What I really want is for selected to know nothing about parallel processing, and for the generator of scored individuals to know nothing about selection. The problem is that threshold changes dynamically, and the generator needs a reference to it. As best I can tell, there are no scalar references in Python. Having taught LISP a gazillion times, I should have realized immediately that I could exploit the lexical scoping of Python, and pass to the generator a threshold-returning function defined within the scope of selected.

def selected(self, population, nSelect, best = None):
if best is None:
best = nSelect * [(None, None)]

threshold = lambda: best[0][0]

for x, score in evaluator.eval(population, threshold):
if score > best[0][0]:
heapreplace(best, (score, x))

return best

Perhaps I should not be blogging about my first Python program. Then again, I’m not the worst programmer on the planet, and some folks may learn from my discussion of code improvement. This go around, I need to show you the generator.

def eval(self, population, threshold):
popSize = len(population)
nSent = 0

for process in self.processes:
if nSent == popSize: break
process.submit(population[nSent], threshold())
nSent += 1

for unused in population:
yield process.result()
if nSent < popSize:
process.submit(population[nSent], threshold())
nSent += 1

This is a method in class Evaluator, which I plan to release. No knowledge of parallel processing is required to use Evaluator objects. The __init__ method starts up the indexed collection of processes, each of which knows its own index. It also opens a Pipe through which processes send their indexes when they have computed the fitness of individuals submitted to them. The Evaluator object’s Connection to the pipe is named isReady.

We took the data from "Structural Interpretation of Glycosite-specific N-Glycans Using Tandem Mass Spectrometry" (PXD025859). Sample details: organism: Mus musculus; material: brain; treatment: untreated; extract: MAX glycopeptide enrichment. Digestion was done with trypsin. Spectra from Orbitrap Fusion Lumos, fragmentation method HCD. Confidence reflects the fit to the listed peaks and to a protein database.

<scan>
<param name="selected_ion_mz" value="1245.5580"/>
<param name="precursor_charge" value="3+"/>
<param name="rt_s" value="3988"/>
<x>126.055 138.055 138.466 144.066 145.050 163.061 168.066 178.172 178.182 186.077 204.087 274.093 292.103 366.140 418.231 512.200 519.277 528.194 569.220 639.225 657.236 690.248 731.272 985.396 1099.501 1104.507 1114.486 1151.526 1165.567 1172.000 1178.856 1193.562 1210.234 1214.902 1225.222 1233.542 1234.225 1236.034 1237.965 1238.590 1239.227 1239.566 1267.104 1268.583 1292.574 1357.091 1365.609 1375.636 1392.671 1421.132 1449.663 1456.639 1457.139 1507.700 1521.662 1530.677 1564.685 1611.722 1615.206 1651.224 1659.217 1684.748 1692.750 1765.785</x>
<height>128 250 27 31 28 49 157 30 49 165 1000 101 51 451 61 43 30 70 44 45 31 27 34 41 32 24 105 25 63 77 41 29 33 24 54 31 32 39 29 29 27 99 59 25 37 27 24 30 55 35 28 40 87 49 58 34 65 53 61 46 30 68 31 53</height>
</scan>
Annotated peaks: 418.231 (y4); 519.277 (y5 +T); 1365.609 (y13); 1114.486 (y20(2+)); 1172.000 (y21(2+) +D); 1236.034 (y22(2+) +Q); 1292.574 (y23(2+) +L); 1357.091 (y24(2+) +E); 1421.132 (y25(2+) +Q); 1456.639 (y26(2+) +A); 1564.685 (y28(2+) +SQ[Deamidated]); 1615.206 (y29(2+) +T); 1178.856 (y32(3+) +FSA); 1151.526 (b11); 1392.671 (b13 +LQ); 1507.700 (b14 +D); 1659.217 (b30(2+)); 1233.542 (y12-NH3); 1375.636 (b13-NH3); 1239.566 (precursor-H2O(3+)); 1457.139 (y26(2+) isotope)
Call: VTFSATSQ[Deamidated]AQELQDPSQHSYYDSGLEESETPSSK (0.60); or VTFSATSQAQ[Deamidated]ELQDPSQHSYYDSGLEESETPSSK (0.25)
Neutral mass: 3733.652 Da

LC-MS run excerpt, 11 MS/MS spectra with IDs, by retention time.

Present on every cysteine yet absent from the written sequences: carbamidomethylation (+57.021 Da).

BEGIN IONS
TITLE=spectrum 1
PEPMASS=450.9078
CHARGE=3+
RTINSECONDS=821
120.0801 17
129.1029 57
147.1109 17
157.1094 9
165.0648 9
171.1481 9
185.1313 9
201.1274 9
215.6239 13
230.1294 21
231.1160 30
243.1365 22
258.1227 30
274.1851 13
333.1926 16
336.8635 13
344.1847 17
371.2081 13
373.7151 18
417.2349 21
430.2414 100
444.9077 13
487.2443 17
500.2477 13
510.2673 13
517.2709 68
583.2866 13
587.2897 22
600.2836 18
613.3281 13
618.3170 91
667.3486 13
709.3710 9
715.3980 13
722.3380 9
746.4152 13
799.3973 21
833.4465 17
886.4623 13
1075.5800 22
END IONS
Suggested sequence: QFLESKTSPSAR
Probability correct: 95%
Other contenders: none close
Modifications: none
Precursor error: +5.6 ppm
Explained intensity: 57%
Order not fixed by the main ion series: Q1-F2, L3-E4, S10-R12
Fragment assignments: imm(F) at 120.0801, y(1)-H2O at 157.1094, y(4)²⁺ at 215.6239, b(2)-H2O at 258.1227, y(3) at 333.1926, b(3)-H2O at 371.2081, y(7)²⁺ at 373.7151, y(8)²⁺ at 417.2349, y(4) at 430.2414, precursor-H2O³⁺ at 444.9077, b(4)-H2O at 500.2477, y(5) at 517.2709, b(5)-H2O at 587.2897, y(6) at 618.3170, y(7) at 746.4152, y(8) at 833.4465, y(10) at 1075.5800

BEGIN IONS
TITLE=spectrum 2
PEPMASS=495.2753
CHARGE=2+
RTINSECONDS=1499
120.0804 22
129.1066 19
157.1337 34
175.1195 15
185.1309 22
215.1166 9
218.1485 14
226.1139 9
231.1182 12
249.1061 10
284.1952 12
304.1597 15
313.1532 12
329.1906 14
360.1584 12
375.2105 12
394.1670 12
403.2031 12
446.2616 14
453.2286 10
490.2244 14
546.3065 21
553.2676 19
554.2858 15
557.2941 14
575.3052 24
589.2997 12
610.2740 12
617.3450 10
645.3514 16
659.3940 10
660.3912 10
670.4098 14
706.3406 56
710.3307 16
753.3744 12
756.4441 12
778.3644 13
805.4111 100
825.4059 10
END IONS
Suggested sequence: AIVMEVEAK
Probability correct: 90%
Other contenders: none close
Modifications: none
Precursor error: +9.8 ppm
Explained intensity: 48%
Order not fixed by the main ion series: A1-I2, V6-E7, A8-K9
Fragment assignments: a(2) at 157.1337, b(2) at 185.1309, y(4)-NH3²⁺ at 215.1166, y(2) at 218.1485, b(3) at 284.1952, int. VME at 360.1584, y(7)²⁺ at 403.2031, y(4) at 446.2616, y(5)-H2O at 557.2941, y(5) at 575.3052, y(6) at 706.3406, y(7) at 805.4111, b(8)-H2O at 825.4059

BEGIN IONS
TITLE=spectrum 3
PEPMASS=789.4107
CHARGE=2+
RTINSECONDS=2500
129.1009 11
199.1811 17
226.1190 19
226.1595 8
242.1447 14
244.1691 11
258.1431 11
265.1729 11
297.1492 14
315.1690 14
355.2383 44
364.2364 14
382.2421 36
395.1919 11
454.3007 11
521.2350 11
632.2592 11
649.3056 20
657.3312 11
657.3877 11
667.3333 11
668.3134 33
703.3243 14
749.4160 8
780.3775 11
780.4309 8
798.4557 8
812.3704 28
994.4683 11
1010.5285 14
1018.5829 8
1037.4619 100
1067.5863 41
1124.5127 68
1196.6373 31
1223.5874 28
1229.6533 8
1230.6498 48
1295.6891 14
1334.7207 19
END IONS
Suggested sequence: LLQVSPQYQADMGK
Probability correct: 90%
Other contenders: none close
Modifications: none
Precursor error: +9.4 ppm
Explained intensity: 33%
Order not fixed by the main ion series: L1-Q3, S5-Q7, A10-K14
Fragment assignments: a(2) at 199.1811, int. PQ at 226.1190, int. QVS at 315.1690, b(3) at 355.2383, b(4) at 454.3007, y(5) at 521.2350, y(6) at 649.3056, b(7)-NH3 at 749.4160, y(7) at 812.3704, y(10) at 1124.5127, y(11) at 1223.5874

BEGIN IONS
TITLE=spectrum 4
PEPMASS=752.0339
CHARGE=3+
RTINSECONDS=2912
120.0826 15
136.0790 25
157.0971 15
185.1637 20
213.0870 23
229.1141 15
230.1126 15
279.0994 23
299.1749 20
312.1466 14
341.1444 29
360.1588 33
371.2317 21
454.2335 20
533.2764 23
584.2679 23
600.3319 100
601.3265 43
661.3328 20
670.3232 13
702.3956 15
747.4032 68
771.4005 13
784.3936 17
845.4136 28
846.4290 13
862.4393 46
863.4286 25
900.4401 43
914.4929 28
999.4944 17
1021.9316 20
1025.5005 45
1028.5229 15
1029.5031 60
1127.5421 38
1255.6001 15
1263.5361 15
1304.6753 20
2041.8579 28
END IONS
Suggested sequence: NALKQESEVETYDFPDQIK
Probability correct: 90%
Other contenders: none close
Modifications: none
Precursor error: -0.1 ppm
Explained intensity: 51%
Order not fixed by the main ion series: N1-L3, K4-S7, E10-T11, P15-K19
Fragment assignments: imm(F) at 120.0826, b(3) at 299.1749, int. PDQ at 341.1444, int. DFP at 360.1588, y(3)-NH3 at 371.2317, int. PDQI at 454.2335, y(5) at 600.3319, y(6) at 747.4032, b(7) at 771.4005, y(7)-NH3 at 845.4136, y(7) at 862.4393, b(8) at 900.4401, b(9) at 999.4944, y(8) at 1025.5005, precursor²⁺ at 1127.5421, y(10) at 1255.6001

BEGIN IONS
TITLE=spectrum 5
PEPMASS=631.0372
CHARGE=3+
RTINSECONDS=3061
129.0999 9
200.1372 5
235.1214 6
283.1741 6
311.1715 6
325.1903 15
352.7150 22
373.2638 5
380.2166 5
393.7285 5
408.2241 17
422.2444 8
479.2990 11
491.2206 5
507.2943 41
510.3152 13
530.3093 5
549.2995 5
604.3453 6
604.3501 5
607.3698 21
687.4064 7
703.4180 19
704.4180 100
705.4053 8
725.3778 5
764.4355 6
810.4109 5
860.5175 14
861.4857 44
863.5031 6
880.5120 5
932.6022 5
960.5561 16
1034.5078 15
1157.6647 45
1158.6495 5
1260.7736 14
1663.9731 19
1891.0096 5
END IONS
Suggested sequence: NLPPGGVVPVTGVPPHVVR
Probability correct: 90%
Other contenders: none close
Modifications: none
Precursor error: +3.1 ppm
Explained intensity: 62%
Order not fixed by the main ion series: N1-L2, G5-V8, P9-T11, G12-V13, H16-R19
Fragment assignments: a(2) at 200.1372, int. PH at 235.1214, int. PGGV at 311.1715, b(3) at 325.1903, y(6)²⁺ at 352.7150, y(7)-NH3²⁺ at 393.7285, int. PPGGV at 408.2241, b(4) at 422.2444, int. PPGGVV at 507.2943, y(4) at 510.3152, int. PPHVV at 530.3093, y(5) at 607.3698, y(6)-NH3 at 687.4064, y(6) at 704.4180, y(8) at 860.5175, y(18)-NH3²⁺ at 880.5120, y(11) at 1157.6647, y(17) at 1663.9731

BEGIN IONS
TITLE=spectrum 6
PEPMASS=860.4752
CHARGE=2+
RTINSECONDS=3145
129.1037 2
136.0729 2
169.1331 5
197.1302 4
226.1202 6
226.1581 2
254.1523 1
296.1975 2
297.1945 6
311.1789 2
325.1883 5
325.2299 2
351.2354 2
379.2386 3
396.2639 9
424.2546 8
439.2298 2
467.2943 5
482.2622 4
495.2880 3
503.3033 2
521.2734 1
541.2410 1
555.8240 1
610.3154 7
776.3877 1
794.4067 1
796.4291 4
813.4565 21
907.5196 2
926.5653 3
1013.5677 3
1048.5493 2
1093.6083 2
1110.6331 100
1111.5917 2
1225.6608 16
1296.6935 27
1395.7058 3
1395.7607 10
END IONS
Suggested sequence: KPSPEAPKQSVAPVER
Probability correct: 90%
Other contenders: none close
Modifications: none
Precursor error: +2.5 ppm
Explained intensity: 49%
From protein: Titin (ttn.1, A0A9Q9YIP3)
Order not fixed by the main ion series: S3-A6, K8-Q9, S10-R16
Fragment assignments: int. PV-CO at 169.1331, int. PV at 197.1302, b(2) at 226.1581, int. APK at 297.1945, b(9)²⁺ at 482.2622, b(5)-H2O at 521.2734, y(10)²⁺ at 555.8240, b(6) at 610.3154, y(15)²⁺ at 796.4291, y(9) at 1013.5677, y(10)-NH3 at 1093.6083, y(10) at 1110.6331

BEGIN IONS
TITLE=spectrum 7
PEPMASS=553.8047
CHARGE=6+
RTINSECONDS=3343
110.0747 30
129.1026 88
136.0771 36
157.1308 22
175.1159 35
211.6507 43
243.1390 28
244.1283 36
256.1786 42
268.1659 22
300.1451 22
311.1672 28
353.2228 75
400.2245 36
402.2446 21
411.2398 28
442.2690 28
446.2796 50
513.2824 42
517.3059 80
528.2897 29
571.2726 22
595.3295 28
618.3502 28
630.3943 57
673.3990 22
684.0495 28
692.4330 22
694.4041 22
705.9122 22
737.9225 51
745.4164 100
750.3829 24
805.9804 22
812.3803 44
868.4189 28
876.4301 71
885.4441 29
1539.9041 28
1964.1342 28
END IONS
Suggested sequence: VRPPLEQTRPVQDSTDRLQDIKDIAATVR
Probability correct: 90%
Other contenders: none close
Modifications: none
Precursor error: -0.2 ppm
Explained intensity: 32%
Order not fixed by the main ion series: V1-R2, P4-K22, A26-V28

The first for loop comes from the original version of selected. Iteration over population in the second for loop is just a convenient way of making sure that a result is generated for each individual. In the first line of the loop body, a ready process is identified by receiving its index through the isReady connection. Then the generator yields the result of a fitness evaluation. The flow of control stops flowing at this point, and resumes only when selected returns to the beginning of its for loop and requests the next result from the eval generator.

When execution of the generator resumes, the next unevaluated individual in the population, if any, is submitted to the ready process, along with the value of a call to the threshold function. The call gives the current value of best[0][0], the selection threshold.

By the way, the Pipe should be a Queue, because only the “producer” processes, and not the “consumer” process, send messages through it. But Queue is presently not functioning correctly under the operating system I use, Mac OS X.

Monday, July 26, 2010